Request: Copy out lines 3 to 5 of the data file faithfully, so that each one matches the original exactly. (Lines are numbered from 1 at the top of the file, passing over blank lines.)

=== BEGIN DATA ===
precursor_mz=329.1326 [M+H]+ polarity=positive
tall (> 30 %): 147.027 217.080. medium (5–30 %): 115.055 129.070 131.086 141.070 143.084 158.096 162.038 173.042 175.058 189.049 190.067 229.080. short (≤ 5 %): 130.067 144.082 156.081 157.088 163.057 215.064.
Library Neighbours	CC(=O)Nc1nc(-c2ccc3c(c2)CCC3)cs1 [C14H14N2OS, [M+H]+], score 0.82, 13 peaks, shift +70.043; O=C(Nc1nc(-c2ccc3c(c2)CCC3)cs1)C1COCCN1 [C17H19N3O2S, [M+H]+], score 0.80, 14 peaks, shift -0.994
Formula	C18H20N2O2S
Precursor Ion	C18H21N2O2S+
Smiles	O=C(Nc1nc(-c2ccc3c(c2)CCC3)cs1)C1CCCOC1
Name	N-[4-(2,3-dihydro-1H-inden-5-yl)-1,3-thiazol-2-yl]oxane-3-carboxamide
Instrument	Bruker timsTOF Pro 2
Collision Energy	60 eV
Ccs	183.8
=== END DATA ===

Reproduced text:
Library Neighbours	CC(=O)Nc1nc(-c2ccc3c(c2)CCC3)cs1 [C14H14N2OS, [M+H]+], score 0.82, 13 peaks, shift +70.043; O=C(Nc1nc(-c2ccc3c(c2)CCC3)cs1)C1COCCN1 [C17H19N3O2S, [M+H]+], score 0.80, 14 peaks, shift -0.994
Formula	C18H20N2O2S
Precursor Ion	C18H21N2O2S+